Eat Smart, movE morE North CaroliNa: Growing Communities through Gardens

Eat Smart, move more North Carolina:

Growing Communities t
Gardens bring communities together. Not only are community gardens a good way to get more fresh fruits and vegetables in our diets, they also allow us to be active outdoors and build a strong community.

What Is a Community Garden?
Eat Smart, Move More North Carolina: Growing Communities through Gardens is a planning and resource guide for anyone who is thinking about starting a community garden. This guide highlights: • Benefits of community gardens for healthy, local economies, fit bodies and connected communities. • Options and resources for becoming involved in community gardening or starting a garden in your own community and enjoying the produce from it. A community garden is any piece of land gardened by a group of people. Community gardens are as varied as the neighborhoods in which they are located. Community gardens are located at schools, parks, housing projects, places of worship, vacant lots, private properties or anywhere there is open land and lots of sunlight. Each is developed to meet the needs of the people who come together to grow fruits, vegetables, flowers, herbs and other plants on common ground. A community garden can be any size or shape, from large gardens on two or three acres, to just a few raised beds in an urban parking lot. Community gardens bring people together. They serve a variety of purposes. Gardens provide fresh fruits and vegetables to those on a limited budget and those without gardening space. Some gardens focus on growing food for the gardeners themselves. Other gardens donate their produce to the hungry. Some focus on education, or on nutrition and exercise, while others may sell what they grow for income. Some simply provide a place to share the love of being outof-doors and gardening.

Types of Community Gardens
The communities that start gardens are as unique as the types of gardens listed below. Communities of Faith Gardens: Community gardens are often associated with service or faith organizations or churches. Produce from the garden is sometimes distributed equally among gardeners. It may also be donated to charities such as food banks and soup kitchens. School Gardens: With the increasing interest in science and nutrition education, many primary schools plant gardens to serve as “outdoor learning laboratories.” Commonly, raised bed gardens are 2

assigned to classes at a particular grade level. Handson-curricula and activities guide students in learning important concepts. Youth Gardens: In youth gardens, found in neighborhoods, at community centers and other locations, the focus is on learning. Youth learn how to grow produce and develop other life skills, including the importance of good nutrition, teamwork and planning. Some youth gardens are also market gardens that teach entrepreneurial skills. Market Gardens: At entrepreneurial market gardens, gardeners learn not only how to grow food, but how to run a business selling fruits and vegetables at local farmers’ markets or grocery stores.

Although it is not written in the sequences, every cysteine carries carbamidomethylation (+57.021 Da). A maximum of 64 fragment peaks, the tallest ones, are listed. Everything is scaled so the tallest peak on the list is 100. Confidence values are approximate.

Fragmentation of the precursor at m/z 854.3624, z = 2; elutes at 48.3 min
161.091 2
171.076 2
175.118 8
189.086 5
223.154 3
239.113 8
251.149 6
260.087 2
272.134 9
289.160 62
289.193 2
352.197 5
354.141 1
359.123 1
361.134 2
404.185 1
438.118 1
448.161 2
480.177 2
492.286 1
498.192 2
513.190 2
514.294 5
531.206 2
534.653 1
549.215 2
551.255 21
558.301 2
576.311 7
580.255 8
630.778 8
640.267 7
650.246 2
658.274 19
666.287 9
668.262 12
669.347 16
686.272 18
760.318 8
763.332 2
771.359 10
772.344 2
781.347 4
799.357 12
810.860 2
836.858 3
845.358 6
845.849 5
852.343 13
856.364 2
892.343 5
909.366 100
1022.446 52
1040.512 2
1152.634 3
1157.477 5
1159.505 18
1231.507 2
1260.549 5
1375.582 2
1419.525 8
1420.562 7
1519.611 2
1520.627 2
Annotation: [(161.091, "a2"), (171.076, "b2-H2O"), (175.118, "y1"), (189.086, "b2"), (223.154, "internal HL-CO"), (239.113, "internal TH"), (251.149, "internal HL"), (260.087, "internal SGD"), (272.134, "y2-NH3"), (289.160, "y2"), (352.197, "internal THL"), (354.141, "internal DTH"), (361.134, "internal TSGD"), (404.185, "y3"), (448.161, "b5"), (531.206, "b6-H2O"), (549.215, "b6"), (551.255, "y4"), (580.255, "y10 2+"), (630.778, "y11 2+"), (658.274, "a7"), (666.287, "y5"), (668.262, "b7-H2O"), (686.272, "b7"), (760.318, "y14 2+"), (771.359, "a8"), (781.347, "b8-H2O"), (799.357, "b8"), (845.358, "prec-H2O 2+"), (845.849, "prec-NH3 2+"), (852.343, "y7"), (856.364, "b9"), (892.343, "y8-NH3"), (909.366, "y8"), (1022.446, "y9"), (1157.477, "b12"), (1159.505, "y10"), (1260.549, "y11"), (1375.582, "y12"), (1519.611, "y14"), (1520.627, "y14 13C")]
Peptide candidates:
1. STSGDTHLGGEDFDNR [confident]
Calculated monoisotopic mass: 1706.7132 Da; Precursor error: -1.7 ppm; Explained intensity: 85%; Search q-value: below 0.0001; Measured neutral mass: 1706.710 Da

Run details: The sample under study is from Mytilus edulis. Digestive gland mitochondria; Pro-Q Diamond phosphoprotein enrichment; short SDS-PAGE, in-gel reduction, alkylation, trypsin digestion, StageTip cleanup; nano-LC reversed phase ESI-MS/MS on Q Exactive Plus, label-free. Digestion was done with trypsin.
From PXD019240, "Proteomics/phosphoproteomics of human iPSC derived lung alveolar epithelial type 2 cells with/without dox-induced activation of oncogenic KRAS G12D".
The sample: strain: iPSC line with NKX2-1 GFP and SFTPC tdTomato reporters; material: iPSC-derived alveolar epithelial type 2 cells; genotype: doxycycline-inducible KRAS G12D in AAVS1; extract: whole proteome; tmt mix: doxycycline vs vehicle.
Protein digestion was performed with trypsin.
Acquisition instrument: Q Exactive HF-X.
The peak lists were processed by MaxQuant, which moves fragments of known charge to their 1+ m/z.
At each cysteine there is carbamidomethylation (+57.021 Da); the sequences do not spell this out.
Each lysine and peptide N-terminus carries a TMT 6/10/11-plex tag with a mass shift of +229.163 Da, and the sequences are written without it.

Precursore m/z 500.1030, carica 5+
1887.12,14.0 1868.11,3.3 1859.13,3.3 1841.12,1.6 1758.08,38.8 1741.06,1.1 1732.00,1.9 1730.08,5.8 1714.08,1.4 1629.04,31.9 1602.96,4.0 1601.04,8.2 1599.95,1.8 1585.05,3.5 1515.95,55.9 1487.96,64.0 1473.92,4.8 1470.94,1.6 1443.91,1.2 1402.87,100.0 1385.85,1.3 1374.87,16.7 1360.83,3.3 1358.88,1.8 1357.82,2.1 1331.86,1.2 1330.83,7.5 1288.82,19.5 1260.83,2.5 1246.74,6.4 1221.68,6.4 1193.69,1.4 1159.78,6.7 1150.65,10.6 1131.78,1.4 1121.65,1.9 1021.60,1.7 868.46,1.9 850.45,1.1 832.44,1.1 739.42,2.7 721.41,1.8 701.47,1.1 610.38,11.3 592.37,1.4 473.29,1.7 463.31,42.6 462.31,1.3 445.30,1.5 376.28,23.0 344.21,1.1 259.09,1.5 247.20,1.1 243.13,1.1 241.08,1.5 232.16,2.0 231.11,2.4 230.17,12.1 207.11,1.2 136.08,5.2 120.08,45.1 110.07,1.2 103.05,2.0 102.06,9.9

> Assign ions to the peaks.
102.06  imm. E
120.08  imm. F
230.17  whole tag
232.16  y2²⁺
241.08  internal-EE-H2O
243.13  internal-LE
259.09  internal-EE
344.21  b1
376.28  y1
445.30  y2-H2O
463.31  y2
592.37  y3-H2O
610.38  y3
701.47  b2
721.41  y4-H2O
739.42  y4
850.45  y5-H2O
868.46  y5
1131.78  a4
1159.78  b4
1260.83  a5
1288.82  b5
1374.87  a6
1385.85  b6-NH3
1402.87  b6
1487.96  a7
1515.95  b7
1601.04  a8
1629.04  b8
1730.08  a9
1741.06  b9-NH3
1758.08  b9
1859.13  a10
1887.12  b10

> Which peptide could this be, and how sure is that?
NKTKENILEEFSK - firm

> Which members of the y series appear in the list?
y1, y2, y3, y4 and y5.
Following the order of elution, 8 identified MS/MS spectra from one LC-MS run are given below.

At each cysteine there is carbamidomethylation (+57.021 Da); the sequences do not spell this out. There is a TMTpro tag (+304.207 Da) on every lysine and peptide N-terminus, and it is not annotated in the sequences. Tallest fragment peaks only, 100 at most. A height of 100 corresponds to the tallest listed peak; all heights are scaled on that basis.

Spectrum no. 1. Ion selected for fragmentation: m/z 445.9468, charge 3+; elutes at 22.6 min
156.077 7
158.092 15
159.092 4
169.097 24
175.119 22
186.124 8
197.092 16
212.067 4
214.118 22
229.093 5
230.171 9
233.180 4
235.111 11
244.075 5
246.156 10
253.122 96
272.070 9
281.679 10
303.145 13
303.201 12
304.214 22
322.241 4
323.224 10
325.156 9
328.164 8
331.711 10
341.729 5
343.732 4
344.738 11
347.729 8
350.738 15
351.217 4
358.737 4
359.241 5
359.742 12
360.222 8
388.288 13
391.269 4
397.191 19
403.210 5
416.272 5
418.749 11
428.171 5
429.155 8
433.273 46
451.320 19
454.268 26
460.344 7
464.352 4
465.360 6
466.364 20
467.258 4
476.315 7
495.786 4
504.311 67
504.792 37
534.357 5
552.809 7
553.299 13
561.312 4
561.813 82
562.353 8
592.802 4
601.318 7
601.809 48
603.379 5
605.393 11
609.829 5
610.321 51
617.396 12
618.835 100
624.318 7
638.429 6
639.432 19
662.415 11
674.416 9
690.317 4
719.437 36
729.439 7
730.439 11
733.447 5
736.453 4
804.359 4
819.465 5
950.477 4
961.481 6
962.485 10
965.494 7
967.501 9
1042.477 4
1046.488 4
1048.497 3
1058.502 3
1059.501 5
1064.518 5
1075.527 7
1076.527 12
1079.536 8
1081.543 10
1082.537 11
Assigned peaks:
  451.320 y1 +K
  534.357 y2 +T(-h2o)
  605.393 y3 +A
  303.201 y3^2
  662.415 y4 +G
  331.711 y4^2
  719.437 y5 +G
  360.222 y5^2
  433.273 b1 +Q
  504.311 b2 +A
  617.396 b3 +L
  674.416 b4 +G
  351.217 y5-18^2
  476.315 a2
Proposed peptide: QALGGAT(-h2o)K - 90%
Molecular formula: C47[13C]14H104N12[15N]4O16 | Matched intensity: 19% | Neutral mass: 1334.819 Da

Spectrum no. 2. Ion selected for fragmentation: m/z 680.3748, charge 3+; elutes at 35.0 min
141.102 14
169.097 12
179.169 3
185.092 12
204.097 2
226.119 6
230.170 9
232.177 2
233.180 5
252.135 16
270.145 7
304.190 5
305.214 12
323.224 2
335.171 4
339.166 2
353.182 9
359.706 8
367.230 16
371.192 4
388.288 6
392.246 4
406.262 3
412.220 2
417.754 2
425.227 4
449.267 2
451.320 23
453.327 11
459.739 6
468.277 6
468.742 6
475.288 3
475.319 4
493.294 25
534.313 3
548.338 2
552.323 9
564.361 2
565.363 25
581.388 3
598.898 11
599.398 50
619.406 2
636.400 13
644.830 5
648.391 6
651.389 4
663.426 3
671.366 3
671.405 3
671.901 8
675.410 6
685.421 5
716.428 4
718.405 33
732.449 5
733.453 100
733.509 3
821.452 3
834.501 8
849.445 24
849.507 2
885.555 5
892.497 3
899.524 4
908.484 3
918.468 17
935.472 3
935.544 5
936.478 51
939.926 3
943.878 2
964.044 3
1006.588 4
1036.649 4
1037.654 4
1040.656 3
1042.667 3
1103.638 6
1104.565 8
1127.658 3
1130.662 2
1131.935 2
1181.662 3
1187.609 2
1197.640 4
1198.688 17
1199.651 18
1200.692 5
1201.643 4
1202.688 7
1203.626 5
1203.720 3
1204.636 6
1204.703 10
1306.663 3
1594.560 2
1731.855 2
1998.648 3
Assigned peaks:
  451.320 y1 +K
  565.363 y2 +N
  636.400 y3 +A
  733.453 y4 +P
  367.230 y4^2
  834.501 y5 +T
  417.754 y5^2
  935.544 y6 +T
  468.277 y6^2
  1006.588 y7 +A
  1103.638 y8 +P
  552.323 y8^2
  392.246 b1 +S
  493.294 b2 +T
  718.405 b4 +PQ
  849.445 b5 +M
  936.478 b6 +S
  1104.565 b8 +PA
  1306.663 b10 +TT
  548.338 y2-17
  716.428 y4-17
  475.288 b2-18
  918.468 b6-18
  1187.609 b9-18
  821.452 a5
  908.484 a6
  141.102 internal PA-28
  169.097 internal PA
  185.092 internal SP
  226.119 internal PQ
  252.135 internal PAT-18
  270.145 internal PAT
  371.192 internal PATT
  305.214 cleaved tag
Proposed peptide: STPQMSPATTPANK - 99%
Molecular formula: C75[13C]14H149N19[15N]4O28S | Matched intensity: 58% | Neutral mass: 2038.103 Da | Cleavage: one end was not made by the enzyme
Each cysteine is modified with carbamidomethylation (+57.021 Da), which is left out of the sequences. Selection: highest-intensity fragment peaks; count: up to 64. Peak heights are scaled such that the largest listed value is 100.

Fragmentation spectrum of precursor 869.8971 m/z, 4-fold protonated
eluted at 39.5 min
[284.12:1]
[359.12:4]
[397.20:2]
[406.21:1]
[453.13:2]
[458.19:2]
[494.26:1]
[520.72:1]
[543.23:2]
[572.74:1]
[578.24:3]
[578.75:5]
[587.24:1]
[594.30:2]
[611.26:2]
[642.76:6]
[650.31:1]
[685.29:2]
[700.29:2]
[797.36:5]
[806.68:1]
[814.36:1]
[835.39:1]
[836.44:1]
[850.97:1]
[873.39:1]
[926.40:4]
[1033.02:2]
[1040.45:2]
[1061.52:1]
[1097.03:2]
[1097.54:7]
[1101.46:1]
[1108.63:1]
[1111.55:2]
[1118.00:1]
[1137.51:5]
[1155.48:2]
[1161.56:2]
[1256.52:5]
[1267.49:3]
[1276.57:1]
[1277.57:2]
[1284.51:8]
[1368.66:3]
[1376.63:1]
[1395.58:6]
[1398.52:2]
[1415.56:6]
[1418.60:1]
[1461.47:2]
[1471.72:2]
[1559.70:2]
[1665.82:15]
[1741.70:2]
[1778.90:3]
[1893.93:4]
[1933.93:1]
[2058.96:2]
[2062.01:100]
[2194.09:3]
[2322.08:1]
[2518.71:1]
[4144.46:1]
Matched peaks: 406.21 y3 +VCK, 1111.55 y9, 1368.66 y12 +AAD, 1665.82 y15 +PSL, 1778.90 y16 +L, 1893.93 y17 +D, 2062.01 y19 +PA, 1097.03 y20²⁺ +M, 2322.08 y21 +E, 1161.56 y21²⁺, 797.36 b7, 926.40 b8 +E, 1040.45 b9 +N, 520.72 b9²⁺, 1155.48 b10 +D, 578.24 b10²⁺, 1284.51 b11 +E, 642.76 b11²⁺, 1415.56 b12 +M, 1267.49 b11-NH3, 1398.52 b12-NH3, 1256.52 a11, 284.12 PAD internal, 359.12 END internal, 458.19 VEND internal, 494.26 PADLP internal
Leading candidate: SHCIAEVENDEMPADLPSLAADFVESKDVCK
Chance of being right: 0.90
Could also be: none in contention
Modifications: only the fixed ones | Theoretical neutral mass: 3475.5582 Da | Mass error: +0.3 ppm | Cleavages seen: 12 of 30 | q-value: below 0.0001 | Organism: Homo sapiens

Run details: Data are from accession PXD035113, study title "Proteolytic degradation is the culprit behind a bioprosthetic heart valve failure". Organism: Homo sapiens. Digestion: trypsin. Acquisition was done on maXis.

s through Gardens
Benefits of Community Gardens
Participating in a Community Garden:
• Builds community. Thriving community gardens are a great way to bring people together and create healthy and strong communities. Gardens can increase community involvement and development, and enhance personal satisfaction in a neighborhood. • Strengthens bonds. Gardening brings families and neighbors closer to nature and helps children and adults learn how to care for the environment. • Saves money. Gardeners can lower their grocery store bills and earn extra income by growing their own food. • Creates opportunities to connect. Gardens help us meet people who live nearby. There you can share your interests and desire to garden. From potluck dinners to community service, opportunities to build relationships are abundant at gardens. . • Increases fruit and vegetable consumption. Adults who participate in community gardening eat 1.4 times more fruits and vegetables per day than those who do not. Community gardeners are 3.5 times more likely to eat five or more fruits and vegetables servings each day. Fruits and vegetables grown in a garden may be less expensive and more readily available than produce at a grocery store. Planting and harvesting vegetables are great ways for adults and children to learn about new foods. • Improves skills in food preparation. Fruits and vegetables are a quick, easy and nutritious snack. They can be prepared in a number of ways in salads, soups, sauces, sandwiches and desserts. Community gardens are one place to teach people how to prepare nutritious and delicious foods. At community potlucks, gardeners can share recipes and enjoy the fruits of their labor with one another. • Increases physical activity. Gardening not only burns calories, it tones muscles and increases flexibility. • Teaches life and business skills. Participating in community gardening helps teach valuable life skills such as discipline, timeliness, pride, patience, leadership and responsibility. In gardens that function as a business, gardeners can learn skills such as marketing, packaging, customer service, trouble-shooting and leadership.





Start Your Community Garden: Steps to Success